Productive physical movement

The student with ADHD may have difficulty sitting still. Thus, productive physical movement should be planned. It is appropriate to allow the student with ADHD opportunities for controlled movement and to develop a repertoire of physical activities for the entire class such as stretch breaks. Other examples might include a trip to the office, a chance to sharpen a pencil, taking a note to another teacher, watering the plants, feeding classroom pets, or simply standing at a desk while completing classwork. Alternating seat work activities with other activities that allow for movement is essential. It is also important to keep in mind that on some days it will be more difficult for the student to sit still than on others. Thus, teachers need to be flexible and modify instructional demands accordingly.

Active vs. passive involvement

In line with the idea of providing for productive physical movement, tasks that require active (as opposed to passive) responses may help hyperactive students channel their disruptive behaviors into constructive responses. While it may be problematic for these children to sit and listen to a long lecture, teachers might find that students with ADHD can be successful participants in the same lecture when asked to help (e.g., help with audio-visual aids, write important points on the chalk board, etc.).

Distractions

Generally, research has not supported the effectiveness of complete elimination of all irrelevant stimuli from the student's environment. However, as these students have difficulty paying attention to begin with, it is important that attractive alternatives to the task at hand be minimized. For example, activity centers, mobiles, aquariums and terrariums should not be placed within the student's visual field.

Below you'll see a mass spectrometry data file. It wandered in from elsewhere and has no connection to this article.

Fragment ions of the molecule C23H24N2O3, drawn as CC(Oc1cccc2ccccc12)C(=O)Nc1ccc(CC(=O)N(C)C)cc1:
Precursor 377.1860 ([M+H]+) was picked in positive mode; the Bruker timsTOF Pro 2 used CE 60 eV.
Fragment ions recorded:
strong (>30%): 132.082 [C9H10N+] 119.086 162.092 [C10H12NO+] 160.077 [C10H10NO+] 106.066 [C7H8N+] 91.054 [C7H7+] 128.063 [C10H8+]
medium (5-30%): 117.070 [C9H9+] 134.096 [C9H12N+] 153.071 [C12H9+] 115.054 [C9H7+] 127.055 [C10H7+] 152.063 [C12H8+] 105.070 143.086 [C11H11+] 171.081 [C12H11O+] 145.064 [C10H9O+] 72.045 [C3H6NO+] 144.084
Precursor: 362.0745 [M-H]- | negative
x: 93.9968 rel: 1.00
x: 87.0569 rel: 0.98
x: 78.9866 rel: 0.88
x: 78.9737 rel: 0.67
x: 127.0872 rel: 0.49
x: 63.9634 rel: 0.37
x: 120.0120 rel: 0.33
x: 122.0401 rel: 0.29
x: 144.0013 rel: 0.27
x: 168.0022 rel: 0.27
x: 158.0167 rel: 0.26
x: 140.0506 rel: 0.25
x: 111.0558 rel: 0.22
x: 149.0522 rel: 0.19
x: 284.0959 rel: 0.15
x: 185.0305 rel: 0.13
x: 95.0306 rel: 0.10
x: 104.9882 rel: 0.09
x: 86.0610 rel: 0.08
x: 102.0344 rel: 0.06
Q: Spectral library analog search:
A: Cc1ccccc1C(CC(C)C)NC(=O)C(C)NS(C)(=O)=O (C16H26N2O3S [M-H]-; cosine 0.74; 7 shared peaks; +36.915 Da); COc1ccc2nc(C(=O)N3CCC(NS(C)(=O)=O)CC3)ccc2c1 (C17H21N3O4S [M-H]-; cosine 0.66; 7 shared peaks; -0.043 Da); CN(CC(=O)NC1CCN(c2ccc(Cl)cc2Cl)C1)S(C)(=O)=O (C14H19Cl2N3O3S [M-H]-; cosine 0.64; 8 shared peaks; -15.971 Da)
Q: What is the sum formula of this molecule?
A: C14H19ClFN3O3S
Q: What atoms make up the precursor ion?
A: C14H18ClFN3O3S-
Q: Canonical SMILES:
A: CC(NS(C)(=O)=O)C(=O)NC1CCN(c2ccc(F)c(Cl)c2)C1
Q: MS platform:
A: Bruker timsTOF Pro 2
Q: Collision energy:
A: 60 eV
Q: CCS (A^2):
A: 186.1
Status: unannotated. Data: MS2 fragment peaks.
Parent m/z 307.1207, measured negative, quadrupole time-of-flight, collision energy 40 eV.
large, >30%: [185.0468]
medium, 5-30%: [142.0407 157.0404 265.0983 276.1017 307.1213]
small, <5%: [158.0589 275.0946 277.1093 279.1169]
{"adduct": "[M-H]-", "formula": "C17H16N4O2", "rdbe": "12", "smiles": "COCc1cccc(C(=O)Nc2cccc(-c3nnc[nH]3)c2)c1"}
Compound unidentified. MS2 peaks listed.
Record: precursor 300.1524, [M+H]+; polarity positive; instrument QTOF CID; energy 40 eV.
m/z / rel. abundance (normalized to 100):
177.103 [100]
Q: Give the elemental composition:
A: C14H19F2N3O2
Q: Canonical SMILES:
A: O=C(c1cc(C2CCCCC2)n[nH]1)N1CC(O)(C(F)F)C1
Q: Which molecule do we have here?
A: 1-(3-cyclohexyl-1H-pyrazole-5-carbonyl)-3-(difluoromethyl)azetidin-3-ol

Anticipation

Knowledge of ADHD and its primary symptoms is helpful in anticipating difficult situations. It is important to keep in mind that some situations will be more difficult for than others. For example, effortful problem solving tasks are especially problematic. These situations should be anticipated and appropriate accommodations made. When presenting a task that the teacher suspects might exceed the student's attentional capacity, it is appropriate to reduce assignment length and emphasize quality as opposed to quantity.

Contingency management: Encouraging appropriate behavior

Although classroom environment changes can be helpful in reducing problematic behaviors and learn-ing difficulties, by themselves they are typically not sufficient. Thus, contingencies need to be available that reinforce appropriate or desired behaviors, and discourage inappropriate or undesired behaviors.

Powerful external reinforcement

First, it is important to keep in mind that the contingencies or consequences used with these students must be delivered more immediately and frequently than is typically the case. Additionally, the consequences used need to be more powerful and of a higher magnitude than is required for students without ADHD. Students with ADHD need external criteria for success and need a pay-off for increased performance. Relying on intangible rewards is not enough.